A significant part of a trial is the testimony of witnesses who saw you commit the criminal activity of which you are accused, or who have other relevant information. Witnesses may be beneficial when they are there to help your cause but can be harmful when they are there on the behalf of the prosecution. For this reason, the Sixth Amendment of the Constitution includes a provision called the Confrontation Clause that states you have the right to confront face-to-face the witnesses testifying against you.
What is the purpose of the clause?
The purpose of the clause is to protect you from unfair witness practices. The clause compels witnesses to testify in person under oath, instead of just through writing, and allows you to cross-examine them. This gives the jury the opportunity to test the honesty and reliability of witnesses through observing their delivery and behavior, including body language. It provides you with the right to cast doubt on their credibility and evidence.
Are there exceptions to the rule?
There is only one exception to the rule: testimonial hearsay. However, the unavailable witness must have already testified against you and been subject to your cross-examination in a previous proceeding. The exception does not apply to nontestimonial hearsay. Additional rules include:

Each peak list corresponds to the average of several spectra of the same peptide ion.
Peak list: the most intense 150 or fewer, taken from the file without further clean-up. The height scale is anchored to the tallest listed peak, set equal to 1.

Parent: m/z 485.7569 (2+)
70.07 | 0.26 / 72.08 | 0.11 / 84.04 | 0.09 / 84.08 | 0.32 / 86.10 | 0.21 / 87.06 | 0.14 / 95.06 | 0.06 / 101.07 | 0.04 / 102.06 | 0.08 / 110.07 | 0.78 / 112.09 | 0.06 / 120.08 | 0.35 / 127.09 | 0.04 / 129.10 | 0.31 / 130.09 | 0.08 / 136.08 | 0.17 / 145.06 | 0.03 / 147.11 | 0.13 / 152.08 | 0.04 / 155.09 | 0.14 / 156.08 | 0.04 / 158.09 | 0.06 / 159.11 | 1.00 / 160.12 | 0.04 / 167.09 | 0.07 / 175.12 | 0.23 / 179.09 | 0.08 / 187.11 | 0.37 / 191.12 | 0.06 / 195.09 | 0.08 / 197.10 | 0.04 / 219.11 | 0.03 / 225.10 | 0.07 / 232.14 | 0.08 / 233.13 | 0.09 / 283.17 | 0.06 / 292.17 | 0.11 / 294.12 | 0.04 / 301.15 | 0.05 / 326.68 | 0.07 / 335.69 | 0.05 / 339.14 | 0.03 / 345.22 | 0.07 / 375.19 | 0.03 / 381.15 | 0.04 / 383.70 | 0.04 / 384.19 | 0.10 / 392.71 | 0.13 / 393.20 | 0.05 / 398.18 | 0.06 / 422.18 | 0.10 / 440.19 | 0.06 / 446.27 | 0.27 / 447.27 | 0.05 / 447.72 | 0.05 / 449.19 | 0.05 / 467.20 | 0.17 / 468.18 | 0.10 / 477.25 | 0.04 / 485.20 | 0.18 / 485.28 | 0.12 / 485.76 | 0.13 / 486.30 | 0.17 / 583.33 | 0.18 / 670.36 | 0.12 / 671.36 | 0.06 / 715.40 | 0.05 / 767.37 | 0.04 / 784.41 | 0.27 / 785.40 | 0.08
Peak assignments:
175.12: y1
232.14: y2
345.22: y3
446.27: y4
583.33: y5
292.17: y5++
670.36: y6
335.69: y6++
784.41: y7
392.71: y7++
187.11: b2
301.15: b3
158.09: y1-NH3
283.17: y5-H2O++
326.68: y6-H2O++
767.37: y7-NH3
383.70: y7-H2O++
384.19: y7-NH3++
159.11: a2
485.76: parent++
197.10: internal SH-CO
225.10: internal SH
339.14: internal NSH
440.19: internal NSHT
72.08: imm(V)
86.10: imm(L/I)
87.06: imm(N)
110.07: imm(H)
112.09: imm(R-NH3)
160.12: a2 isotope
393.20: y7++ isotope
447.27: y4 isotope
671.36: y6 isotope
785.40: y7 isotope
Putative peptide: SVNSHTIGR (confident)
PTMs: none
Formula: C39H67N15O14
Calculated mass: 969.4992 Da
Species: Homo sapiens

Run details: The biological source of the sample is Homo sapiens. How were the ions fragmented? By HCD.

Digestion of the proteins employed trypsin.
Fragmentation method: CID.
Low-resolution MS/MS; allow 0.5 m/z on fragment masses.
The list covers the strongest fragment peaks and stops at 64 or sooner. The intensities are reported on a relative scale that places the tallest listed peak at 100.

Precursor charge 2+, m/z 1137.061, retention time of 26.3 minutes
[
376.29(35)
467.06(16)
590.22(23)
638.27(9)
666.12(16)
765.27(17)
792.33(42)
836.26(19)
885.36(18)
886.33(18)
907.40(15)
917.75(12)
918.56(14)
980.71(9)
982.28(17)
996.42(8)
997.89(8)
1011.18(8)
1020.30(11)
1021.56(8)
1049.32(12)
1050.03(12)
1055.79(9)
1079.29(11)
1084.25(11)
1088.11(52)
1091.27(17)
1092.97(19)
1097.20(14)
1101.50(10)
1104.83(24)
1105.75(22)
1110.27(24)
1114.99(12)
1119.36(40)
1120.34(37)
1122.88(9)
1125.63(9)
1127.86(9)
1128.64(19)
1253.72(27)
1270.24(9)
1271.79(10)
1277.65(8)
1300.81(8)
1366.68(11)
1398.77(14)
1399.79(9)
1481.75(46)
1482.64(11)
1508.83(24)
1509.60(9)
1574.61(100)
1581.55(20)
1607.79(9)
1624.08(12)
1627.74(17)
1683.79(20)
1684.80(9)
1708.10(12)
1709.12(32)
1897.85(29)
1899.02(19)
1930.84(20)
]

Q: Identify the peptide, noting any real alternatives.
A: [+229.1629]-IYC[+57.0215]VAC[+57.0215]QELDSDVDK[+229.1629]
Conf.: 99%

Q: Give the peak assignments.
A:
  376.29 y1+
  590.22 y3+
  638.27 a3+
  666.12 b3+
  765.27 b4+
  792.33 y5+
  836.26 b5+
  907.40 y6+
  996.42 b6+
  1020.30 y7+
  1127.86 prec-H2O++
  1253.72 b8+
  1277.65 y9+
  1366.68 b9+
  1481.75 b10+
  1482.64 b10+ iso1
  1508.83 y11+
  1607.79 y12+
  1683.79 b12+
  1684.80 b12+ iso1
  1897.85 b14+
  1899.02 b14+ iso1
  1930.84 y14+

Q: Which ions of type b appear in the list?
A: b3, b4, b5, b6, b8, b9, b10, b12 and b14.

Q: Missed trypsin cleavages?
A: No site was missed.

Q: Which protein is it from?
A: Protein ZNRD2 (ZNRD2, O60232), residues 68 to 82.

- Conflicting interests is not reason to bypass the Confrontation Clause.
- The court may limit your scope of cross-examination to prevent inappropriate questions and harassment.
- A judge may grant a witness permission to use a modified form of in-person testimony for protection against severe emotional distress, such as in the case of an abused child using a one-way closed-circuit television for cross-examination.
Any possible restrictions you may face depend on the specific circumstances of your case.
How does the clause help you?
You may believe that a strong witness testimony will guarantee a negative outcome for you. However, the Confrontation Clause gives you and your criminal defense lawyer the chance to use the face-to-face situation to your advantage during cross-examination and the rest of the proceeding.
The interaction between you and the witness may reveal to the jury any exaggerations, lies, inconsistencies, faked emotions, prejudices and manipulation on the part of the witness. This may plant seeds of doubt in the jury regarding the reliability of the witness’s testimony, and reasonable doubt can be enough to prevent a conviction. For further assistance in handling witnesses for the prosecution, hire a legal team with experience in your criminal charges.